||Issue No. 175||24 April 2003|
Interview: Picking Up The Peaces
Unions: The Royal Con
National Focus: Around the Grounds
Economics: The Secret War on Trade
International: United Front
History: Confessions of a Badge Collector
Politics: Stalin’s Legacy
Review: Such Was Not Ned’s Life
Poetry: Osama's Top Recruiter
Satire: Woolworths CEO Denied Bonus After Company Posts Profit
The Locker Room
Success Breeds Contempt
Join the Dots
Galoot in a Suit
The smirkin' merkin, Peter Costello tried to avoid being crucified over Easter by burying the HIH Royal Commission report on the eve of the holidays, but the largest corporate collapse in Australia's history has the Liberal treasurer's fingerprints all over it.
It comes as no surprise that Costello would wish Neville Owen's findings would go away as this wasn't the Federal Government's favourite Royal Commission over the last summer. That honour went to the Cole fiasco, but the names headed for the high-jump out of this one are all mates of the Liberal party establishment.
It was Costello who approved the takeover of FAI by HIH. FAI had a dubious history. As far back as the seventies FAI struggled to get approval to operate as an insurance company, until John Wisnton Howard became Federal Treasurer and FAI magically gained approval in 1978 - against the advice of the insurance industry regulator of the time. This, of course, had nothing to do with the fact that the then FAI boss Larry Adler was a major donor to the Liberal Party's 500 club.
Fast forward to 1996 and Costello, as the Federal Treasurer institutes a major "reform" of regulation of the financial sector. This is how the Australian prudential regulatory Authority (APRA) was born.
APRA is Costello's baby. In 1998 Mr Costello gave a speech to the 10th International Conference of Bank Supervisors where he said in relation to APRA: "They have boards of directors or commissioners responsible for operation and administrative policies, and are accountable through me as Treasurer to the Parliament of Australia." It replaced separate regulators for the banking, insurance, finance and credit union sectors - allowing Costello to slash 150 jobs in the process. It's brief was "soft surveillance of these institutions, with the emphasis on working with the industries on monitoring their financial condition". APRA has admitted in the year-long HIH royal commission to being under-staffed, under-qualified and under-funded. As early as 1999 staff were internally complaining that APRA was not acting as an effective regulator. It's "soft surveillance" approach was a green light for the corporate cowboys.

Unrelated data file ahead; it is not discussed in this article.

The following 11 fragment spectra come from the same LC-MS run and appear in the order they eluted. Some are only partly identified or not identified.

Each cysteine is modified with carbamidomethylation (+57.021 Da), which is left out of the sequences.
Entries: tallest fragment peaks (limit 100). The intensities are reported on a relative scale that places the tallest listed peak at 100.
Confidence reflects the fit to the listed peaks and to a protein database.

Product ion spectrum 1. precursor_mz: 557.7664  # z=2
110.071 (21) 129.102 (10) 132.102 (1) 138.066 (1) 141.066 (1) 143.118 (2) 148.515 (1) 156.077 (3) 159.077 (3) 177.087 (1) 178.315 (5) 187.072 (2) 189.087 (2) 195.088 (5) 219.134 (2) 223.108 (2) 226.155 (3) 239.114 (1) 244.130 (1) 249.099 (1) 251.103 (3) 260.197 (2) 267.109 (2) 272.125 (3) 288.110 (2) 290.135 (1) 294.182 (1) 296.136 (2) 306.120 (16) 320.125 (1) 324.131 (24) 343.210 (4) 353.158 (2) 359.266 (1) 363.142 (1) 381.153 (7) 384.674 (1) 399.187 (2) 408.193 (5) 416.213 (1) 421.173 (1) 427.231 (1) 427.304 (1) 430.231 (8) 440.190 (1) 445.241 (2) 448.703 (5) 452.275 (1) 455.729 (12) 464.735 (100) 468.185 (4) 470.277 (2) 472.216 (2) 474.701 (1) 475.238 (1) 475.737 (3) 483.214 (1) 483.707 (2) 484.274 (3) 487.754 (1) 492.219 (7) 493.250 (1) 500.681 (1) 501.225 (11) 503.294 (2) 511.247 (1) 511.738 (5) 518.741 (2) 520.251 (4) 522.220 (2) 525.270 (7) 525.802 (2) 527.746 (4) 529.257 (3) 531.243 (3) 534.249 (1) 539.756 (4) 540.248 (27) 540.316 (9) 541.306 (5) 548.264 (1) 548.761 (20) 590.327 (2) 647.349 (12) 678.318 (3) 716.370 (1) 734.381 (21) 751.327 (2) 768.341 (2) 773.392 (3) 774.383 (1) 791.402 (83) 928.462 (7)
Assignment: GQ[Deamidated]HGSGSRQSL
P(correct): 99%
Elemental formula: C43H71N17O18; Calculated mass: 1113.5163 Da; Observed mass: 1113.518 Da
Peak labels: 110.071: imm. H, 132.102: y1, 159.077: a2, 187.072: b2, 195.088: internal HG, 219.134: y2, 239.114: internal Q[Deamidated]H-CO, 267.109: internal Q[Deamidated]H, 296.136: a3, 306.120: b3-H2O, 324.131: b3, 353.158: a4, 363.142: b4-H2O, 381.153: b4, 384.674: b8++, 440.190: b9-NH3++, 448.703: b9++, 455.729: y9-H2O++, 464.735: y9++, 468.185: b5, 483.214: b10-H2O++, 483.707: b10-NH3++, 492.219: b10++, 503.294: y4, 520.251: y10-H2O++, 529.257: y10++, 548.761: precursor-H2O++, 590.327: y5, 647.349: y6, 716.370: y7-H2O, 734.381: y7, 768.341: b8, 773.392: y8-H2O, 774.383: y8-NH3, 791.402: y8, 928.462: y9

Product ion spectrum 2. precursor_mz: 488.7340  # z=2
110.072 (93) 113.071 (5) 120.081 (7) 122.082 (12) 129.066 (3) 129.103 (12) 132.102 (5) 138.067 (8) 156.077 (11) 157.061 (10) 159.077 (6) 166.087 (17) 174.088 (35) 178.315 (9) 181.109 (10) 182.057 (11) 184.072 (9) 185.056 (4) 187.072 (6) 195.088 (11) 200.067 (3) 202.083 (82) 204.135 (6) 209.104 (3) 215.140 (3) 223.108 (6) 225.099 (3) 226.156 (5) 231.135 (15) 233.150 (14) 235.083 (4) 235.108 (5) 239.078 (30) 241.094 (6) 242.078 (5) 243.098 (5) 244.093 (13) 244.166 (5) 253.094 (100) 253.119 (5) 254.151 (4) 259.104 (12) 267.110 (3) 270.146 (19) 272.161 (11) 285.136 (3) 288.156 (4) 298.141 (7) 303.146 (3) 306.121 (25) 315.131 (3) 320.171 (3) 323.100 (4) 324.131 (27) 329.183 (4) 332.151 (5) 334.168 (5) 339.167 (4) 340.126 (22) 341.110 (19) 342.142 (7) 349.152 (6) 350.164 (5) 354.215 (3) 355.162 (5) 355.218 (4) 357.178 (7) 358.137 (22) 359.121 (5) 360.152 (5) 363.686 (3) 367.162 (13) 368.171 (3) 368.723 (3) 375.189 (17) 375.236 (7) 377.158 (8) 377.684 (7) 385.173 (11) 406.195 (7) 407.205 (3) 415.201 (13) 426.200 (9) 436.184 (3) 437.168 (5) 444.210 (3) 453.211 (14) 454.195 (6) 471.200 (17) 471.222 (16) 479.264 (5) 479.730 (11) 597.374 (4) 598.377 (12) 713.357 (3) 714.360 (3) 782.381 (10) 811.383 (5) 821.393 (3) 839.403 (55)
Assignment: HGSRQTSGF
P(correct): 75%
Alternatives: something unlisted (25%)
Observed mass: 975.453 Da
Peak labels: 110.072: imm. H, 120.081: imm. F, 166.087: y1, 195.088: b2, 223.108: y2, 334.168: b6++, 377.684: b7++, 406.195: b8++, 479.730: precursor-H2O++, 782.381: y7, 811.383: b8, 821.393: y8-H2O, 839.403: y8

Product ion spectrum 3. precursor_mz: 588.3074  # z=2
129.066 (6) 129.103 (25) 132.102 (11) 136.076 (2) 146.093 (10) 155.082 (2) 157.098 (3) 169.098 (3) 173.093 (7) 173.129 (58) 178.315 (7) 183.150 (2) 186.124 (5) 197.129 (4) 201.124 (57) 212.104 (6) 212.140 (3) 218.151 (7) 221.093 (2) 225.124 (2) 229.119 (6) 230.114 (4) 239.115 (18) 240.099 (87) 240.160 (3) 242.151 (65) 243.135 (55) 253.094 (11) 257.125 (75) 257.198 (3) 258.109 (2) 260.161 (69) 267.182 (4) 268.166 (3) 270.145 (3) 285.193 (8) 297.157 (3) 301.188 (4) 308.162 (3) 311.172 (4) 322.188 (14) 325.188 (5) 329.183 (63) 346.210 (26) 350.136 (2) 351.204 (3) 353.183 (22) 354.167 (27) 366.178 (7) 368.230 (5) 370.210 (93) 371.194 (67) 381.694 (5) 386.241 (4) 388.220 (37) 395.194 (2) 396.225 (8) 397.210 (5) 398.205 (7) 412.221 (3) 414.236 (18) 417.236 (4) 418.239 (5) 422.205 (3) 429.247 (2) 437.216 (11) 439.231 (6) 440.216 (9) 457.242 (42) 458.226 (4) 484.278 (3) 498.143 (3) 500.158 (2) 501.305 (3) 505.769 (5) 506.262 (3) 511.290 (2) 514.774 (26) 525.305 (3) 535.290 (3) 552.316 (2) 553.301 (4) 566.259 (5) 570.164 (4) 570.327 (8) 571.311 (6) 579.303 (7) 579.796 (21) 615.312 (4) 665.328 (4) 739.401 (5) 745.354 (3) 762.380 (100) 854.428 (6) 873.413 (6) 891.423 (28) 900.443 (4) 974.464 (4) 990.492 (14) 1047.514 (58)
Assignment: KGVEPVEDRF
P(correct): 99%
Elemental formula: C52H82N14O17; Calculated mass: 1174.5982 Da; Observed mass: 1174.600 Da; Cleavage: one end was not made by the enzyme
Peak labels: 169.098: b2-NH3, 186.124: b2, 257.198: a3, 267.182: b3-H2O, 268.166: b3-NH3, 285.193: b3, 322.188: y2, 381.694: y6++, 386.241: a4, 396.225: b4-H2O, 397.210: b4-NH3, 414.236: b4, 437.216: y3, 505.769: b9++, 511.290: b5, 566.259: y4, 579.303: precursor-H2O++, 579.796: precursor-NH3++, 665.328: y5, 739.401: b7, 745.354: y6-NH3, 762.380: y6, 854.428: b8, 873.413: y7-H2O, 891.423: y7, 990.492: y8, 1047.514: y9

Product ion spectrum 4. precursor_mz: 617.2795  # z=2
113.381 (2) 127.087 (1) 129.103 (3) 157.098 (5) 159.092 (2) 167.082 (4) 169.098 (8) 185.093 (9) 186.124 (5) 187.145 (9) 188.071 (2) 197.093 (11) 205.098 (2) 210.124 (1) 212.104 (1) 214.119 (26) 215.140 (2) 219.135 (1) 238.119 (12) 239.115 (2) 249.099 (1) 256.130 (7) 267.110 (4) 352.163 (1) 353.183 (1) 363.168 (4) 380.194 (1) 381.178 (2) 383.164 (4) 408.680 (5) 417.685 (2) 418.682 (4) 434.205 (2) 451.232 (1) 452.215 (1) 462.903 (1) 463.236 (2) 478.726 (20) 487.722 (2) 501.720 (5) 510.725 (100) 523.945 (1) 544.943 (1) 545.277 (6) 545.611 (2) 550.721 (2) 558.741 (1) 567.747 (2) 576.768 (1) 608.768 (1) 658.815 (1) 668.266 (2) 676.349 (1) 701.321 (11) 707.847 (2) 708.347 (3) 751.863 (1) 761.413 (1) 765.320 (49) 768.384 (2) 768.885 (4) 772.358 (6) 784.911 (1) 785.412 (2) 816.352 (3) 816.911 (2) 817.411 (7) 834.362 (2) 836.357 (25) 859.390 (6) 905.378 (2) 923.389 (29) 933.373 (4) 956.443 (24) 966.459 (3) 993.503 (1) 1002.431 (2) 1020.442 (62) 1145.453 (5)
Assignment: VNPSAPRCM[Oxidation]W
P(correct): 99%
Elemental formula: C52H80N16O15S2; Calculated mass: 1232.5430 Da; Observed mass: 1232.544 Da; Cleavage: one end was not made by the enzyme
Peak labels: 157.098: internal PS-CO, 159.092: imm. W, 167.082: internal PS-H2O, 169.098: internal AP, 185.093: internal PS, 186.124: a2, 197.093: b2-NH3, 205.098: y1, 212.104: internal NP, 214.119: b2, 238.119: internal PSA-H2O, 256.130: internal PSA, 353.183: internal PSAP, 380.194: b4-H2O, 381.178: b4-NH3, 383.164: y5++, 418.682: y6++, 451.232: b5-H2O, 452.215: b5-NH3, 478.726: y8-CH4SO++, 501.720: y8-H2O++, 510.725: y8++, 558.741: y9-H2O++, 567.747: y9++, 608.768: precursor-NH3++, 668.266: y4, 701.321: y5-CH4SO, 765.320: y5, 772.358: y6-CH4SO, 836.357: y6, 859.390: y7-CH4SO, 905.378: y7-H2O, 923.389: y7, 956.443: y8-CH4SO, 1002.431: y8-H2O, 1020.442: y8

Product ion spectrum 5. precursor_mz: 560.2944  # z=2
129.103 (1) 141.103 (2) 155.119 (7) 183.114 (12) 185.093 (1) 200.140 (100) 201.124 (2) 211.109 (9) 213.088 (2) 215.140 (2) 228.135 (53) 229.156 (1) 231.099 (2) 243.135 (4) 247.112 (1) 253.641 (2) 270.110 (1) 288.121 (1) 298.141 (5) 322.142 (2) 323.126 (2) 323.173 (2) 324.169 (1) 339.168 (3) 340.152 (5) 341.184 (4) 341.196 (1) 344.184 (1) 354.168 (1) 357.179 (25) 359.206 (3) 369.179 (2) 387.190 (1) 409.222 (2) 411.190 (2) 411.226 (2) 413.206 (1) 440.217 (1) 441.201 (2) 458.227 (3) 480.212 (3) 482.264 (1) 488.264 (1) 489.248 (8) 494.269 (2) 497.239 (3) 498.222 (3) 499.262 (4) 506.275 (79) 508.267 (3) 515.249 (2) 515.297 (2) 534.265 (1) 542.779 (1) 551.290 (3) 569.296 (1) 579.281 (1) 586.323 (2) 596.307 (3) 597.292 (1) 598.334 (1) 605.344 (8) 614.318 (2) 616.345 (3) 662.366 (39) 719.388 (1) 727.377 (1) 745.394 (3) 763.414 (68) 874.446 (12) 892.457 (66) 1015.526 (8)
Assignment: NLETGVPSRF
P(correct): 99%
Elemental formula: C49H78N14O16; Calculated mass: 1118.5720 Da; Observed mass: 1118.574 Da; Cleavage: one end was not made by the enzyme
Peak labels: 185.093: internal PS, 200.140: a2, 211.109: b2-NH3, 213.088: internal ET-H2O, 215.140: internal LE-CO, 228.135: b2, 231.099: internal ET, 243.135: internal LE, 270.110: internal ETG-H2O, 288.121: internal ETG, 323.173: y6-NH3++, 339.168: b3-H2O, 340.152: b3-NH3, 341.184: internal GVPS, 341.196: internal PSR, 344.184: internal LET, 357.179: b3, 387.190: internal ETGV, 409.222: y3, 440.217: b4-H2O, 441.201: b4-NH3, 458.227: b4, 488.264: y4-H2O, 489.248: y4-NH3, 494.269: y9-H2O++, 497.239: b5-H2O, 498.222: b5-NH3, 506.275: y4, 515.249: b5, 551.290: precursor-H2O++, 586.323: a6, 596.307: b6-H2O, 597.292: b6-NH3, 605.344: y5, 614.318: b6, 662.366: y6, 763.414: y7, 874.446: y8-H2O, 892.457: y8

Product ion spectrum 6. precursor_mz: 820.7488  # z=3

It was around this time that Costello approved the HIH takeover of FAI insurance. In doing so the Federal Government has been implicated in the HIH collapse, as the Howard-backed FAI has been seen as the "Trojan horse" that contributed so much to HIH's downfall. It is also the basis on which the HIH Liquidators are suing the Federal Government to the tune of $5.6 billion in a place that will be familiar to the sensitive Costello, the very generous ACT Supreme Court.
Costello, of course, used the same jurisdiction to sue Bob Ellis and his publisher Random House over allegations in Ellis's book "Goodbye Jerusalem". How ironic that he finds himself back there again, although this time I doubt he'll be smirking in the public gallery.
According to the Sydney Morning Herald, Costello's own hand-picked advisory panel, the Financial Sector Advisory Council - told Treasury in 1999 that "HIH had been sharply undercutting insurance premiums in a bid to win business and that the whole sector needed monitoring".
Even so, Costello persisted with his "softly-softly" mates at APRA:
"If I sought advice on solvency issues I would seek it from APRA which is the body which is responsible for solvency issues," said clown-prince Costello in parliament. "I acted in accordance with APRA's advice at all times." The authority was so incompetent that APRA's Craig Thorburn presented a slide on a key HIH report even though he had not even read it.
Now the galoot in the suit has cooled somewhat in his enthusiasm to be responsible for corporate governance in the financial sector; on the 7:30 Report Costello found somewhere else for the buck to stop: "Let me tell you where the buck stops. It stops with the enforcement of the criminal law against 20 people who have been referred to the Australian Securities and Investments Commission. That's where it stops. The buck stops with the company directors who, if they breach the law, are liable." APRA is obviously no longer "accountable through me as Treasurer to the Parliament of Australia".
A series of inevitable re-arranging of the deckchairs is now taking place, with the inferred blame being sheeted home to HIH executives and key regulatory mandarins, many of whom are now conveniently left the scene, such as Thorburn (who now is a honcho at the World Bank in Washington).
The Minister for See No Evil takes his place in the Tool Shed this week, where he can join his mates from the big end of town - some of whom will hopefully have somewhere else stay in the not too distant future.
|Search All Issues | Latest Issue | Previous Issues | Print Latest Issue|
© 1999-2002 Workers Online